Los Angeles bus benches and shelters may soon be free of alcohol ads after the City Council voted unanimously this week to ban the advertisements from city-owned property.
If the Mayor signs the measure, Los Angeles will become the largest city in the country to prohibit alcohol ads, joining other cities such as San Francisco, Philadelphia and Seattle.
The ordinance, first introduced four years ago by Richard Alarcon, was co-sponsored this time around by City Councilman Paul Koretz, 5th District and Councilman Jose Huizar, 14th District in an effort to discourage underage drinking.
“Alcohol ads on city property send the wrong message to our youth, especially children in low-income and working-class communities where these type of ads are more prevalent,” said Councilmember Huizar.
Boyle Heights Beat youth reporter Jennifer Lam previously reported about the disproportionate number of liquor stores in Boyle Heights, and community organizers have been fighting to limit the number of liquor licenses and the influence of alcohol.
Alcohol Justice and other public health advocates support the ban saying it is an essential step in making Los Angeles safer for children and families.
Teresa Marquez, a long time Boyle Heights resident and member of Alcohol Justice, has been fighting for years against the prevalence of alcohol in the community. She says the ban is a result of a lot of work over the last three years and it’s passing is a real success.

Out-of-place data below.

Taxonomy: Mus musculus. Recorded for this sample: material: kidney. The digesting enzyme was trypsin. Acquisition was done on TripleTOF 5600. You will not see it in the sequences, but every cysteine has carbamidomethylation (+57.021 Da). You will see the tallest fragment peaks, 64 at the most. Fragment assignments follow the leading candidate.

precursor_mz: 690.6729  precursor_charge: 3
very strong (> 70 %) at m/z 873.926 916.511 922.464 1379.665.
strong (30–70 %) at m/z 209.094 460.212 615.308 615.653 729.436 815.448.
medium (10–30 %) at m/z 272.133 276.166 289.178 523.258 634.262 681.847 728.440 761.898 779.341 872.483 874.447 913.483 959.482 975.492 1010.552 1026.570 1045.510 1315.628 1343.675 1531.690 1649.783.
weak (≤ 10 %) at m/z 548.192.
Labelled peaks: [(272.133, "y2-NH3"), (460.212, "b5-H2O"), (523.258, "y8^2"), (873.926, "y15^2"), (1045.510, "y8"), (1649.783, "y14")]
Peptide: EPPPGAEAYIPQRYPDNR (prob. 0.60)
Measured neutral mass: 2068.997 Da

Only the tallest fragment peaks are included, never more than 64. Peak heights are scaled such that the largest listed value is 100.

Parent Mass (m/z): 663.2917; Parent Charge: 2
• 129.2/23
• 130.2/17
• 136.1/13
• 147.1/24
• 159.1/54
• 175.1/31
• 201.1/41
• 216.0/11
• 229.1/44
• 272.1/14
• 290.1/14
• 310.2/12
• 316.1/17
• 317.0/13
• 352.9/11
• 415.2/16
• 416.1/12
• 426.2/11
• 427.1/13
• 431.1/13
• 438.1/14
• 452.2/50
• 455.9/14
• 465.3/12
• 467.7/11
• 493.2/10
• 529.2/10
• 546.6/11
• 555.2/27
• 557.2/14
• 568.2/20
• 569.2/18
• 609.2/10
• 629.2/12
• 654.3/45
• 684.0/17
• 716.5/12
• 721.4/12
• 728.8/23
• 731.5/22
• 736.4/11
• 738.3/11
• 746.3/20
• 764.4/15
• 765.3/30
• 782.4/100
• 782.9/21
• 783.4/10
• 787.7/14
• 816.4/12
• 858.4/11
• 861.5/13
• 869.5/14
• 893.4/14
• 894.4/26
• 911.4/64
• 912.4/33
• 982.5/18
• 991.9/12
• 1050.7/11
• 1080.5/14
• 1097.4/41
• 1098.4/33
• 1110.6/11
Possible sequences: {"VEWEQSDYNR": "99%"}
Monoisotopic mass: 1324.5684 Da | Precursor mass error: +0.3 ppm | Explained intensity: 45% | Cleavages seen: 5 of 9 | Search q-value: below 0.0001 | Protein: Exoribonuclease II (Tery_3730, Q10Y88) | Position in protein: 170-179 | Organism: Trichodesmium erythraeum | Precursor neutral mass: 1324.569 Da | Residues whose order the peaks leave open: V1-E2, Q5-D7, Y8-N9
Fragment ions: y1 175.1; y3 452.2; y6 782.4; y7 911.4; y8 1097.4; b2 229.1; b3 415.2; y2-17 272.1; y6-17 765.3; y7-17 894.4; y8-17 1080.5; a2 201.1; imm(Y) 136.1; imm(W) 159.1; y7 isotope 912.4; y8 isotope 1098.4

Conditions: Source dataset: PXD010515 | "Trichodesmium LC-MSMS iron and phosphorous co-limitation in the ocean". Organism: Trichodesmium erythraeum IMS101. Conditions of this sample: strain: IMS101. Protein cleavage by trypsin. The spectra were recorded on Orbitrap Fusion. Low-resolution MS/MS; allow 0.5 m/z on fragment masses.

Marquez says children should not have to read alcohol advertisements while walking to school and hopes “the ban will keep children from wanting to try alcohol.”
The ban does not apply to existing contracts, but to new contracts and is said to affect approximately 1 percent of the total city-owned advertising space.
The ban also does not apply to city-controlled properties where alcohol consumption is permitted, such as the Los Angeles Zoo or LAX.
Councilman Koretz has said the ban should not result in any loss of funds for the city because alcohol ads will be replaced by other advertisements.